Brock Ping, a running back and defensive back who has transferred from Billings Senior to Billings Central, had the top broad jump (11-1) and was also No. 1 in the pro shuttle (4.09).

Big Sky Combine

Luke Fedyk of Bozeman High waits for his turn in the shuttle drill at the Big Sky Combine. Combine organizer Jace Schillinger looks on in the background.

Luke Fedyk, a 6-foot, 205-pound defensive end from state champion Bozeman High, has offers from Montana State, Montana Tech and Carroll College. In June, Fedyk posted a video of himself on Twitter running a 22.5 mph pace on a treadmill.

He held his own again on Thursday, and was happy he got the chance.

“This gives us another opportunity to show what we’ve got,” Fedyk said. “A lot of colleges can’t run camps because of the restrictions. For me it was just trying to get as much exposure as I can and to put up the best numbers that I can.”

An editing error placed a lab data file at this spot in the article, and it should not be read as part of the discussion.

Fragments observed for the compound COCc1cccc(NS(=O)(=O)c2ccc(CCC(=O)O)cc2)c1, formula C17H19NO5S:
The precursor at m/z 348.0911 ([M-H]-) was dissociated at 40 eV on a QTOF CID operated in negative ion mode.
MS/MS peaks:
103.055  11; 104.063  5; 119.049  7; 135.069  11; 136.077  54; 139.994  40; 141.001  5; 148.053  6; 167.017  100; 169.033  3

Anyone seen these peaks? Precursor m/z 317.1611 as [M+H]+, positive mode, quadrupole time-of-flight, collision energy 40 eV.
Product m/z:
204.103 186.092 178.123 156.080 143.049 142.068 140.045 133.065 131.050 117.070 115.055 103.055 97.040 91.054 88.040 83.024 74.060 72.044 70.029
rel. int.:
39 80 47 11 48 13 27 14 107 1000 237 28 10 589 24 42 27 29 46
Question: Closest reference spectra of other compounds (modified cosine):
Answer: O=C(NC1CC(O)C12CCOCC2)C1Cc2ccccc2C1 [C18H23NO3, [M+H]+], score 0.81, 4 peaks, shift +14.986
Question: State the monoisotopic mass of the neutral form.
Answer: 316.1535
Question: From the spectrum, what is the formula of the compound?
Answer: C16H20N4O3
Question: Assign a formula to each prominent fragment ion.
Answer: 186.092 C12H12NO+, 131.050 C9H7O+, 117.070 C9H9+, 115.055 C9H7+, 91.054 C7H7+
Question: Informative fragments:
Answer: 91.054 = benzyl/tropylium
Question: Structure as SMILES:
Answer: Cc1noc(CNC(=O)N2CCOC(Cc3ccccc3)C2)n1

Big Sky Combine

Taco Dowler of Billings West competes in the L drill at the Big Sky Combine at Daylis Stadium on Thursday.

Taco Dowler got valuable experience as a sophomore last fall at Billings West, playing slot receiver and returning kickoffs and punts. Dowler ran 4.62 in the 40 on Thursday.

“I think it will be good most for self-improvement, to see what I can do from this year to next year to the next year after that,” he said. “I’m quick, that’s my strong suit.”

Schillinger still hopes to put on a second combine somewhere else in the state, be it in Missoula, Butte, Hamilton or another location. But he also is admittedly skeptical of that possibility based on rising positive tests for COVID-19.

Schillinger said the combine served its purpose.

“It gives kids an opportunity that they might otherwise not have,” he said. “That’s what’s kind of special about it. It kind of gives them a chance to see how they stack up.

“It gives those kids an opportunity a chance to come out and compete a little bit, which they haven’t been able to do for a long time.”

Email Greg Rachac at or follow him on Twitter at @gregrachac